The Board has reviewed the many suggestions to improve our community and believes that we should be able to complete many of those listed below over a 3 year period, if no special assessments are imposed. We are encouraging feedback for priority or additional suggestions which can be posted to the comment box below. Press the + alongside each item for further details.
The existing steel barrier is corroded and possesses no mechanism to allow it to be opened mechanically. It remains open throughout the day during which time a rope is used to control access and egress.
Canal security booth
The building, which is of a wooden structure, is in a poor state and requires significant renovations or replacement.
The frequency with which the canal inlet requires dredging is increasing due to the movement of the sand from the West to East. Engineers recommend extending and raising the jetty on both sides, and sand tightening them to reduce the amount of sand entering the canal.
We have added curbing along the roadways where new landscaping has been installed giving the area a more finished look. However, most of the community roadways are without curbing.
Low lying areas of the estate are subject to flooding during heavy rainfall, the solution is to drill 150ft drains in the affected areas.
Landscaping project – Sandyport Drive 43 – 48
The tennis court, pool area, pool deck and gardens alongside Sandyport Drive 43 and the common area directly opposite are in poor condition. If the budget permits, all works should be carried out together.
There are plans to extend the wall that backs on to Super Value toward the corner by Tambearly School. We had applied to build an additional entrance in the same area but we have had difficulties obtaining right of way.
The pools near Sandyport Drive 43, at Governor’s Cay and adjacent to Roberts Isle are due to be resurfaced.
The fence that runs from the service gate toward Super Value does not provide any privacy from passers by along West Bay Street. A privacy screen – similar to that installed at the main entrance tennis courts – will improve the level of privacy in the community.
The area adjacent to the gazebo in near Coral Beach has sufficient space to add amenities; a committee has been formed to develop this idea.
The following are some suggestions we have received for additional signage within the community:
No smoking for restrooms
Wheelchair access (no playing)
Watch out for pedestrians
Speed bump ahead
Authorised personnel only
Name signs for recreation areas
Automatic entry – stand clear
Bicycle / pedestrian lane
Pitch in (inside the garbage corrals)
24 hour surveillance for outside of perimeter
Warning high voltage sign
No diving or removing of furniture
Do not force automatic gate
Press intercom for assistance
Keep of grass
Automatic entry – do not force open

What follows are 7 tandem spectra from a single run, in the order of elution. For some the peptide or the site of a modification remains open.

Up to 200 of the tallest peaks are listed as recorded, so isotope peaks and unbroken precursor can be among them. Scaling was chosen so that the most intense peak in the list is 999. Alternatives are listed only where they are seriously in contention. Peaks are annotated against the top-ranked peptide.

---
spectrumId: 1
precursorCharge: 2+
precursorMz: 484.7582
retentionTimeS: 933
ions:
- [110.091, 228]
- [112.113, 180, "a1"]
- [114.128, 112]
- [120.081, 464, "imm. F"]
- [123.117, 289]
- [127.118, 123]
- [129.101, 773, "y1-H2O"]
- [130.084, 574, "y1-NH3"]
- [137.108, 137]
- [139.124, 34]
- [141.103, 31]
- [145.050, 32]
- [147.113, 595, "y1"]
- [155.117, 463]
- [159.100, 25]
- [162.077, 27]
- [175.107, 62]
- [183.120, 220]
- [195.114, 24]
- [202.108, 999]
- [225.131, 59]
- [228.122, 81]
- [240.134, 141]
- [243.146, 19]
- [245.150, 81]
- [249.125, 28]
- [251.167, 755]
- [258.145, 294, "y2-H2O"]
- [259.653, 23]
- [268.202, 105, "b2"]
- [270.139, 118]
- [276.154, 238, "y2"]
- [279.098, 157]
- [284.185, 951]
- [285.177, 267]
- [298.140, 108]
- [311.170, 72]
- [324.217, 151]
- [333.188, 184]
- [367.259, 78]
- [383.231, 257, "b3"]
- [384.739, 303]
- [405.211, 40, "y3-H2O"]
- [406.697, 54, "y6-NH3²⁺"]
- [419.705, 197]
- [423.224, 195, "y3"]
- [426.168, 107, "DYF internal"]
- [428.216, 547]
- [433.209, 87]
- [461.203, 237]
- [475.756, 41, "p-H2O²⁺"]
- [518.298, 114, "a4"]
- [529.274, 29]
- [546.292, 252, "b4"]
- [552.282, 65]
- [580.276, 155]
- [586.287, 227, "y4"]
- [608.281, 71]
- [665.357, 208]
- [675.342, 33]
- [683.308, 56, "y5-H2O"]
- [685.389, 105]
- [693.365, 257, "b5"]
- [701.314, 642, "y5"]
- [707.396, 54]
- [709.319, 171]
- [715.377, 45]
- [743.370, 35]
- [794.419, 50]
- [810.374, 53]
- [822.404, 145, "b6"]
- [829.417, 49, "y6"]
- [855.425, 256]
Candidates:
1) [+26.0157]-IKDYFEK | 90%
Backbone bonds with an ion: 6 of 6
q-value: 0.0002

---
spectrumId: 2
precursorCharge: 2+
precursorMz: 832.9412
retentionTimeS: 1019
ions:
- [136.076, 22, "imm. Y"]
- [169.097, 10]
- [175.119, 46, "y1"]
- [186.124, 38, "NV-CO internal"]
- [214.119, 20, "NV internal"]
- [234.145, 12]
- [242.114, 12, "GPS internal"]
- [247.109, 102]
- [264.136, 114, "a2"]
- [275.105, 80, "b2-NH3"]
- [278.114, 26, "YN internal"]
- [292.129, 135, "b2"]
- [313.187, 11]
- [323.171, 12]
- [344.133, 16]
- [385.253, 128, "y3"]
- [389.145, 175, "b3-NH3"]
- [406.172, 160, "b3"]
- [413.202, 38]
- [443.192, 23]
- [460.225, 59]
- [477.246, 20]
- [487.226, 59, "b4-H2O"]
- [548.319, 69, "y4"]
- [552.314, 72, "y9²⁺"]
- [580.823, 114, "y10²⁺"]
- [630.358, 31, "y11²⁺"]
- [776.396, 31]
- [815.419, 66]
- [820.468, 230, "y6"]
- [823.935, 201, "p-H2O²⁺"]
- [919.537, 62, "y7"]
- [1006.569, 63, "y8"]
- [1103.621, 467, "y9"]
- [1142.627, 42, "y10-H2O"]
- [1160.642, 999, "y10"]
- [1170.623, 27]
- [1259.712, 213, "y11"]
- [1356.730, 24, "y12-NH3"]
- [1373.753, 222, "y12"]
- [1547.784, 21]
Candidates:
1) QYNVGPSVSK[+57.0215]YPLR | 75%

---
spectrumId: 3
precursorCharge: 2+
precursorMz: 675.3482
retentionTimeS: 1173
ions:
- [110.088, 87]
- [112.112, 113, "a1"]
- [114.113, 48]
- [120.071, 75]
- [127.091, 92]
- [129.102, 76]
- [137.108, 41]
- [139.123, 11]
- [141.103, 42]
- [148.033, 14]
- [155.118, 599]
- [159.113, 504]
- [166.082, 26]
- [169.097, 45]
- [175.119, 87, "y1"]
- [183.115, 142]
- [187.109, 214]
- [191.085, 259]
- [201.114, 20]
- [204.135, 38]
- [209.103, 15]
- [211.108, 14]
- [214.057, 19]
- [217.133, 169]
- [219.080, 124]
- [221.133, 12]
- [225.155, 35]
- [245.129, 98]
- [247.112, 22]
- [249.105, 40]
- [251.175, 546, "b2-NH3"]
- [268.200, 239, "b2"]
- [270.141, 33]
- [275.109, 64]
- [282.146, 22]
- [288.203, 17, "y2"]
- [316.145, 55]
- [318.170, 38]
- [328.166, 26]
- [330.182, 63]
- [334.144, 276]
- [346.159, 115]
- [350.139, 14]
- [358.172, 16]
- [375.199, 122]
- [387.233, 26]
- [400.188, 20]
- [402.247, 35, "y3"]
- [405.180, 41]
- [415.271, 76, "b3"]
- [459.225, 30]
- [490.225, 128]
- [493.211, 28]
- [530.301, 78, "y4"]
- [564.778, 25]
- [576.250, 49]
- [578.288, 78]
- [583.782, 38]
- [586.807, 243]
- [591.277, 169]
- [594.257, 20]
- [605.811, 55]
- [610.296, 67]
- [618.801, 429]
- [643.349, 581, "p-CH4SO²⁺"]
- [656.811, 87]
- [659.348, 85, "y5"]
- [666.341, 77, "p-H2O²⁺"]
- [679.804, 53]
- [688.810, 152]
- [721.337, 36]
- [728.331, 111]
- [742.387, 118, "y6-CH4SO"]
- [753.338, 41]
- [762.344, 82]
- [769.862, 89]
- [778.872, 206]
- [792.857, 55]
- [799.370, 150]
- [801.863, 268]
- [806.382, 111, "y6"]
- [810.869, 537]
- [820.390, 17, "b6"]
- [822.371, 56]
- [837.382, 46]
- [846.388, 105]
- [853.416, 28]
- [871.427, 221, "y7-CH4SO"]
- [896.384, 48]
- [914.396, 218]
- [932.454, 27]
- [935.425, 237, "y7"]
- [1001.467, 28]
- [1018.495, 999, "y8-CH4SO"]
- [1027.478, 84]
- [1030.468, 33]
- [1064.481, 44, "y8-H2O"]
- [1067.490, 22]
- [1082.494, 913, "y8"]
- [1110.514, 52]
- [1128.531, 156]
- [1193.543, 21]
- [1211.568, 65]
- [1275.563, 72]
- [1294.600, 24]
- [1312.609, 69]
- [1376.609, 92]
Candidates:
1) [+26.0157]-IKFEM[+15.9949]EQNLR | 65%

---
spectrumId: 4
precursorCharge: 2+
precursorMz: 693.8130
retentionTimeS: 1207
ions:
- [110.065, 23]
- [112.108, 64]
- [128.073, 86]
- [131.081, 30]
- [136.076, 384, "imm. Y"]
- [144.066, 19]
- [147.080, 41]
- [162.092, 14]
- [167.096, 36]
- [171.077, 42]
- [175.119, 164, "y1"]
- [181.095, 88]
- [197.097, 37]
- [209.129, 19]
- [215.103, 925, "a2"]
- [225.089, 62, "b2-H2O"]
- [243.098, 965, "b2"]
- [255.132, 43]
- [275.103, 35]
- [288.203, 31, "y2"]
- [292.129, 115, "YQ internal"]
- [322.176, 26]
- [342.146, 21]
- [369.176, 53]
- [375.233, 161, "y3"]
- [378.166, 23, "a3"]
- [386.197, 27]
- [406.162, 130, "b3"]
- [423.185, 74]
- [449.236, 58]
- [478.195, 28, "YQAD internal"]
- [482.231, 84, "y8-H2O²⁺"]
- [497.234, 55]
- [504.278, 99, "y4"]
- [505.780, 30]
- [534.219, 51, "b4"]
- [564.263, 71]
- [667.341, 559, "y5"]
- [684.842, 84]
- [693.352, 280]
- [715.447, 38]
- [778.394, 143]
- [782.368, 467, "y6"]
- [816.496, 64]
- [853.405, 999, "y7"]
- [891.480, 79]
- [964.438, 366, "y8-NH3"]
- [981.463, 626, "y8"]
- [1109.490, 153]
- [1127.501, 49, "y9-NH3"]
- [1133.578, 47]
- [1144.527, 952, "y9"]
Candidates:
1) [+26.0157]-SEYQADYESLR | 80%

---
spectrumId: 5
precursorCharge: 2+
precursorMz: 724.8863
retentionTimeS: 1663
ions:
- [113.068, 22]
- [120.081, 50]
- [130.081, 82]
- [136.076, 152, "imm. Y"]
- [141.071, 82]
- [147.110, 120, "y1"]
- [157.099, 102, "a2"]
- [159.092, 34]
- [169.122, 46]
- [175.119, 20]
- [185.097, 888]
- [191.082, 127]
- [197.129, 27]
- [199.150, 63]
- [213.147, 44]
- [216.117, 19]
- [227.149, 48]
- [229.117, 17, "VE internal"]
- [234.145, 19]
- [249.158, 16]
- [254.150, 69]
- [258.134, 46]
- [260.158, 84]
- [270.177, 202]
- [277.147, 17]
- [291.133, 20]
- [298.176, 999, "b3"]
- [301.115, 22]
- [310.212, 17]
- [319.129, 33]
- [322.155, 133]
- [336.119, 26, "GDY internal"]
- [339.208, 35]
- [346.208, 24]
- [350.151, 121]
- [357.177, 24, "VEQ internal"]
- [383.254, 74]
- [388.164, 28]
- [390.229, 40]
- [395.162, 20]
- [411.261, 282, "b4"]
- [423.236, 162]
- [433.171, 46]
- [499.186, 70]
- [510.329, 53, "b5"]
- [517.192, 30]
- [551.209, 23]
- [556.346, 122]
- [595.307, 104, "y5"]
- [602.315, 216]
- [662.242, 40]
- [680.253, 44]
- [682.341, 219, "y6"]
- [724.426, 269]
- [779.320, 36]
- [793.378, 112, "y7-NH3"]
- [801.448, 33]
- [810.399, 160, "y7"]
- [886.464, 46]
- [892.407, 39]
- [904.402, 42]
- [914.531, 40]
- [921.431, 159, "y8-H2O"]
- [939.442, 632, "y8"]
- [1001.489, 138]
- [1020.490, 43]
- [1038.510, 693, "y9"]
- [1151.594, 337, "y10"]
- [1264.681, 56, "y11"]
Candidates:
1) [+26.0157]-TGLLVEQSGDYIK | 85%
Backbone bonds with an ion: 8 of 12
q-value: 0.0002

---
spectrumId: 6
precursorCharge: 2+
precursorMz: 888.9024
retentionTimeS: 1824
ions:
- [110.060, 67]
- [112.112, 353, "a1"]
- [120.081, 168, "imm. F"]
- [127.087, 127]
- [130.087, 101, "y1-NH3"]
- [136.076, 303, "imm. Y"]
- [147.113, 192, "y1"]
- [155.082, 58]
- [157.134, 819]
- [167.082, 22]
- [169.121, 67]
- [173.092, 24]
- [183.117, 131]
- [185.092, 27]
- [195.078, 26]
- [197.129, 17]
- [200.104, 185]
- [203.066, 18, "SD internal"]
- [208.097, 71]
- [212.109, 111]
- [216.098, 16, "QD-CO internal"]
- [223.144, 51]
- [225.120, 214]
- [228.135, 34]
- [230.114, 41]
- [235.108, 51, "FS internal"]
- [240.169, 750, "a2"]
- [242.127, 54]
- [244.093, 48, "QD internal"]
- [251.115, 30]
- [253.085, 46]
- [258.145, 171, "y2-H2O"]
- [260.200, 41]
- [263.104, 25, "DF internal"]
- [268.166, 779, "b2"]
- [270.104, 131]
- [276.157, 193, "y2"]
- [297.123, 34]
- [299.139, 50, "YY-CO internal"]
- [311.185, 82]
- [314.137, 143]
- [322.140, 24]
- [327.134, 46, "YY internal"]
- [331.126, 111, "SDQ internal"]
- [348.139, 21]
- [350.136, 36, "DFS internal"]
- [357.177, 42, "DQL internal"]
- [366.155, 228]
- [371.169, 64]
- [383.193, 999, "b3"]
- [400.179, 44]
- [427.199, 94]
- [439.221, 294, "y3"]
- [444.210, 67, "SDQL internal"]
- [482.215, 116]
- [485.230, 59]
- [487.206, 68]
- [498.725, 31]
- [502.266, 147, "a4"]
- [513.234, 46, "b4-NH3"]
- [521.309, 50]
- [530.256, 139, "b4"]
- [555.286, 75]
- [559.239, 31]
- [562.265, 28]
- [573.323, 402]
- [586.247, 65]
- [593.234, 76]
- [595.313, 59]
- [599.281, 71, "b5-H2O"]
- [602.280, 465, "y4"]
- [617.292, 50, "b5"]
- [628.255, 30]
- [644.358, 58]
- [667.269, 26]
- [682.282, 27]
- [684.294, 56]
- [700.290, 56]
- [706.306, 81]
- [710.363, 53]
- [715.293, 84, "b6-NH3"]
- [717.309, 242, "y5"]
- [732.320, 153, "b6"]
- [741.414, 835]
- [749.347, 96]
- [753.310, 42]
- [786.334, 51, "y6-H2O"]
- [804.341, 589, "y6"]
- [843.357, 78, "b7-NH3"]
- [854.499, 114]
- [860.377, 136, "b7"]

General community rules for all entrances (including canal)
We have approximately 200 street lights, many of which require re-installation to provide greater stability and better aesthetics. In particular during hurricane season a number tend to become damaged beyond repair at a cost of over $1,000 each.
The CCTV system has recently been significantly upgraded to include the ability to transmit all CCTV footage to the main security control room. The next phase requires the installation of a fiber loop to allow faster transmission of video data together with greater saturation of CCTV cameras at choke points and recreation areas.
Tennis court fences
The fences around the tennis courts are original and in need of significant repairs or replacement. If the courts are resurfaced, the poor condition of the fences will become more obvious.
Tennis court resurfacing
All the tennis courts are in need of resurfacing and most have some degree of root damage from nearby trees.
The work to replace the fences around the transformers and lift stations (wastewater system) is complete. The final stage of this project requires the installation of bougainvillea plants around each fence to provide a natural screen from the equipment within.
It is a common misconception that the green tanks located at the maintenance compound store potable water. The tanks are part of our wastewater system which comprises of seven lift stations (which is a well with 2 pumps that move the wastewater toward the wastewater plant) and a series of tanks that each perform a function as part of the treatment process. Many repairs and upgrades have been carried out on the system since it was transferred from the Developer to the Association and there are many more outstanding. Preliminary costings to carry out the necessary repairs or upgrades recommended by our engineers exceed $600,000.